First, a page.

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Bowen offers another delightful historical English mystery featuring talented amateur sleuth Lady Georgiana. It's 1936, and Georgie is expecting her first child. She's also hired a new chef, Pierre, whom she met in Paris, despite the fact that she's never tasted his cooking. Soon Sir Hubert, owner of Eynsleigh, arrives, asking Georgiana and her husband, Darcy, to look over his property while he travels the world. First, impressed with Pierre’s culinary skills, he hosts a banquet. One of the guests is Sir Mordred Mountjoy, a famous writer known for his dark gothic fiction. Mountjoy is so pleased with Pierre’s cooking that he asks to borrow him to cook for a dinner to raise funds for African orphans. But after Mordred’s dinner, several guests fall ill, and two die. Sir Mordred and the police are quick to accuse Pierre, but Georgiana is convinced he wasn’t the killer, and she’s determined to uncover the truth before her child is born. As usual, her talent for unearthing clues, secrets, means, motives, and opportunities stands her in good stead in this charming entry in a beloved, long-running series.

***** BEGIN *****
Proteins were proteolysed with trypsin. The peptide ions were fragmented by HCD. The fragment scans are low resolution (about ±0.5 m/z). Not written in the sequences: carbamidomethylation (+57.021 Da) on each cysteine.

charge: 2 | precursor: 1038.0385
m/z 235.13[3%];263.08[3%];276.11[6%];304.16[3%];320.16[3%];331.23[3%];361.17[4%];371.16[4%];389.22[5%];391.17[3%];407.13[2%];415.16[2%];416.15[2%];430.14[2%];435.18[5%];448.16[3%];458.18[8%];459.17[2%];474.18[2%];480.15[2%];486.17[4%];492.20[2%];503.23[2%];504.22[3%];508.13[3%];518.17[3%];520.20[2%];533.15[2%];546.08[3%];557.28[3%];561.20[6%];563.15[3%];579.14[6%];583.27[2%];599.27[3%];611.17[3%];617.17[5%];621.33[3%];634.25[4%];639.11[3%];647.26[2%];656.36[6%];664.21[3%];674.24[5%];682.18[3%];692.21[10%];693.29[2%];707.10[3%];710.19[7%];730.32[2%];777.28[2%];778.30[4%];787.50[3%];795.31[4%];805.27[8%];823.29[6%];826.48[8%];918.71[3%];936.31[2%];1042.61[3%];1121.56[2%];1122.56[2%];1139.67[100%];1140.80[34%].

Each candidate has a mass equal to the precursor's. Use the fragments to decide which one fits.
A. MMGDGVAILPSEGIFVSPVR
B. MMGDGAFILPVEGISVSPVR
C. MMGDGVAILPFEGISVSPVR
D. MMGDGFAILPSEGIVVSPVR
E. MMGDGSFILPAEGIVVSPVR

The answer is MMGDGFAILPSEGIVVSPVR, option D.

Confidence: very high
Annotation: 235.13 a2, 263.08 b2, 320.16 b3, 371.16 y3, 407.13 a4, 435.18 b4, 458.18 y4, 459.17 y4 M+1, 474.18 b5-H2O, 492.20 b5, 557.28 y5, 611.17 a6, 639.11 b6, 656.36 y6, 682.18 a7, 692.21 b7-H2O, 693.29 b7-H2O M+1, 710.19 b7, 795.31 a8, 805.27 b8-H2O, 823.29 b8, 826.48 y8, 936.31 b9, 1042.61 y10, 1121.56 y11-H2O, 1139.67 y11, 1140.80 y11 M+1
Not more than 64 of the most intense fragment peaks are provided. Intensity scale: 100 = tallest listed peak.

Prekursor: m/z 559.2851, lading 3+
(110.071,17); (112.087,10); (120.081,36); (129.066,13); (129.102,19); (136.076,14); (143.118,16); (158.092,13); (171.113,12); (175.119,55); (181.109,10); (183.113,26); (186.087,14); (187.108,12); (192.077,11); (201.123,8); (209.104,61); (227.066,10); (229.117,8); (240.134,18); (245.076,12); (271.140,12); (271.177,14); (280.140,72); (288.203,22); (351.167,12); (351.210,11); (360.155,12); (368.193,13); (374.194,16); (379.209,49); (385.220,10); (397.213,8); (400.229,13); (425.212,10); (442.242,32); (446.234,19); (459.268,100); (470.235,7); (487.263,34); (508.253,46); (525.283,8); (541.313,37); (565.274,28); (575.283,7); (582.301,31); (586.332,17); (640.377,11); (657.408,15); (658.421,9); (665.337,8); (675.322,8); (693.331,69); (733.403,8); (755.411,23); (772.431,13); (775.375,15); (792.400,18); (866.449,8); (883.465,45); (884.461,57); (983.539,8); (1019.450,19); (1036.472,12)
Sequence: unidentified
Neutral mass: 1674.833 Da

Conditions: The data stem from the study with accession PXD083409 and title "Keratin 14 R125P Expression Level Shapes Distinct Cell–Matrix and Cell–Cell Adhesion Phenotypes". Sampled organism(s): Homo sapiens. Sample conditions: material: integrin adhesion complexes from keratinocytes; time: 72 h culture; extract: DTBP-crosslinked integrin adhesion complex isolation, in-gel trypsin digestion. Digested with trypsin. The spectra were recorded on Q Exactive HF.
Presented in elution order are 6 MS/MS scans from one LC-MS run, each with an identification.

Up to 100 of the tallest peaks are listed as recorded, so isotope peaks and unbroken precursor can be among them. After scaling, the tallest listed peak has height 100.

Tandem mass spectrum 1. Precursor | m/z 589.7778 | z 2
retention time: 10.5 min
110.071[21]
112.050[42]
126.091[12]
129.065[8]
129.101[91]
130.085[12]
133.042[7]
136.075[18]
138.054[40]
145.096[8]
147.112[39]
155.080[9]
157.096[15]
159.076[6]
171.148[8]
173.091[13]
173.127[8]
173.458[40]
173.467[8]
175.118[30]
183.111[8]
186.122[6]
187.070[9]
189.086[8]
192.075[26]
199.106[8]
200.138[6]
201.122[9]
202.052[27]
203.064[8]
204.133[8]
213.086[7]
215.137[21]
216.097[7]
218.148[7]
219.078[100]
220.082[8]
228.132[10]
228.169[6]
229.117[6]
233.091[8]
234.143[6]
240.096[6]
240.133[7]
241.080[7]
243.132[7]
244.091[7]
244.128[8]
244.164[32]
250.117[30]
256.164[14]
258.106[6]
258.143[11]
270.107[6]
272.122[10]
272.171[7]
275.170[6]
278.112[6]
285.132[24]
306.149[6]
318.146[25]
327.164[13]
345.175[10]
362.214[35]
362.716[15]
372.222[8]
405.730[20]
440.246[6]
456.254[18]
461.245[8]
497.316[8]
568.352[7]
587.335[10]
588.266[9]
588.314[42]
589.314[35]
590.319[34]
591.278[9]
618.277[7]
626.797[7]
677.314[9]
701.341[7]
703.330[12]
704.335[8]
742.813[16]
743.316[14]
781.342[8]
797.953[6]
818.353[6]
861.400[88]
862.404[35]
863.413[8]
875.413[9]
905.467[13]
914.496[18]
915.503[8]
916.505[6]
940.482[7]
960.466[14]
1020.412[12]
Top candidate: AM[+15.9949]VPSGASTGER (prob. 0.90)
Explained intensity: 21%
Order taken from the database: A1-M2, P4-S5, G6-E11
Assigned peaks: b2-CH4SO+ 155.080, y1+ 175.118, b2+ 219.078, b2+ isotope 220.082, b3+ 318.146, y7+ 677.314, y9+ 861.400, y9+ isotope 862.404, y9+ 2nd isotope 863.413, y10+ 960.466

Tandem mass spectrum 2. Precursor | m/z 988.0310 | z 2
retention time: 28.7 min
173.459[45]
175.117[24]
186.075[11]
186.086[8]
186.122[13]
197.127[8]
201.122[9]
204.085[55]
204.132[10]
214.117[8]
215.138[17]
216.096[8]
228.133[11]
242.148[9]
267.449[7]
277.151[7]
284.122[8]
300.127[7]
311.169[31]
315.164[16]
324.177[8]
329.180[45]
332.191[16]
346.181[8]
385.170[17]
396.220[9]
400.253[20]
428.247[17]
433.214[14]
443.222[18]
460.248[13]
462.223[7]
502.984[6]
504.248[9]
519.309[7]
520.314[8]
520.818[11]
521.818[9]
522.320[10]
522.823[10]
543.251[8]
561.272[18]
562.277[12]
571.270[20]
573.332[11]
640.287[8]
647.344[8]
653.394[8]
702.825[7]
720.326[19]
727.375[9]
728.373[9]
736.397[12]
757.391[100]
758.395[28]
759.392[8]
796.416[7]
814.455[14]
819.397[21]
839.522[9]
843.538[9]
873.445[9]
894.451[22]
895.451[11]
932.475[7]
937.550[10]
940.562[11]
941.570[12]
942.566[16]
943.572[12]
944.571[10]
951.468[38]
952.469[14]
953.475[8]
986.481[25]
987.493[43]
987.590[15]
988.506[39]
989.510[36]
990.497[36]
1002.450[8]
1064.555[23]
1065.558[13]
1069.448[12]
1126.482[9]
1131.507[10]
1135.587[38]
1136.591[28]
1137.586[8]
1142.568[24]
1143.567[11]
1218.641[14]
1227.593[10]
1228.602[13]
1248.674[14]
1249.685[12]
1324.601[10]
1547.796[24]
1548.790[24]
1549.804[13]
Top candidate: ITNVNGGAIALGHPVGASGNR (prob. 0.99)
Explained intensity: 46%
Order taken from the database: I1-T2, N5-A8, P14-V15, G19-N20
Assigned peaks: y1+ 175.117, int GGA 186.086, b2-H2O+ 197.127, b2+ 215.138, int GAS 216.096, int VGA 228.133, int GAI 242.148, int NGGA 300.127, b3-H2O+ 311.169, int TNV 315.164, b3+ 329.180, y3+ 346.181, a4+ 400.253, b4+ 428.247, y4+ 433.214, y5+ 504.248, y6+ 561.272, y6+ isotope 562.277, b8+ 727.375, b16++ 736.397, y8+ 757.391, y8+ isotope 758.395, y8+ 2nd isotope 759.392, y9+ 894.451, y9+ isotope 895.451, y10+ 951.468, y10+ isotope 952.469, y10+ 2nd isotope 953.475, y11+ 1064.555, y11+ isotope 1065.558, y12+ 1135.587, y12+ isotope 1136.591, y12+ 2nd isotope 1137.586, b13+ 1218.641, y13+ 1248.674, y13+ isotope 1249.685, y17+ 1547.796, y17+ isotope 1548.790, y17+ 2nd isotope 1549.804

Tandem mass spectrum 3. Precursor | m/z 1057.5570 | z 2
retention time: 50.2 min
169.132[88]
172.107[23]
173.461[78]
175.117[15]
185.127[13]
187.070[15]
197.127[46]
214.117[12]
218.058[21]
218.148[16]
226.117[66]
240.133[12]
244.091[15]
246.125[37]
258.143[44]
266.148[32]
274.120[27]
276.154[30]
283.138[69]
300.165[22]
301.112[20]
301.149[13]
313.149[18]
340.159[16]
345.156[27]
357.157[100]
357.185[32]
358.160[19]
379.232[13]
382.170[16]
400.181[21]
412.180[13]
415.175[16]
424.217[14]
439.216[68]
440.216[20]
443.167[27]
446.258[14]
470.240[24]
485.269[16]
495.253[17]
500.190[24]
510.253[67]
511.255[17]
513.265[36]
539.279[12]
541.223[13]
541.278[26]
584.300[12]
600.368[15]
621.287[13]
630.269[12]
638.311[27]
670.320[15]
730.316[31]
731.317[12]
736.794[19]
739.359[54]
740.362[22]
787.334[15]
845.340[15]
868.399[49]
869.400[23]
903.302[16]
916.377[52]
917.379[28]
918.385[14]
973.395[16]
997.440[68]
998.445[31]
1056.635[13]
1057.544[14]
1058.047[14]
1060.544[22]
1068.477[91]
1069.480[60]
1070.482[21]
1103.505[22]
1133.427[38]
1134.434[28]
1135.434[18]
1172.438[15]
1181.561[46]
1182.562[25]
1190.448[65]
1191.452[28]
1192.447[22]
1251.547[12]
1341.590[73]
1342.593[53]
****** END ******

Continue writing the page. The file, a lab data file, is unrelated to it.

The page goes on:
Copyright © Kirkus Reviews, used with permission.

Lady Georgiana Rannoch has yet another murder to solve. This time she gets some help from Agatha Christie. Georgie, cousin to King Edward VIII, and her husband, Darcy O’Mara, who does something secret for the Crown, are expecting their first child shortly. Despite their aristocratic connections, they’re not wealthy. Living at Eynsleigh, the Elizabethan house of Georgie’s godfather, they await the arrival of a French chef while surviving on the stodgy food cooked by Georgie’s former maid Queenie, a walking disaster. The long-awaited chef, Pierre, is handsome, and Queenie agrees to act as his assistant. Despite some misunderstandings over language and other matters, their first dinner party is such a smashing success that mystery author Sir Mordred Mortimer asks Georgie to let Pierre cook for a dinner to raise money for South African orphans. Mortimer seems a bit of a poseur, but his house and gardens, especially the poison garden, are a subject of considerable interest. The guests at his well-attended soiree include his children, along with some neighbors, some social climbers, an old school friend, and Laurence Olivier and Agatha Christie. The food is marvelous, and somehow all goes well even though Queenie and a dim maid serve as the only kitchen help. Luckily for her, Georgiana does not eat the dessert, a marvelous fruit tart that gives a number of the attendees food poisoning and leads the police to arrest Pierre for murder. Once Georgie sets out to prove the chef innocent, she is aided by Agatha Christie, who’s quite an expert on poisons. A charming and often amusing mystery whose malefactor readers will quickly unmask. Copyright © Kirkus Reviews, used with permission.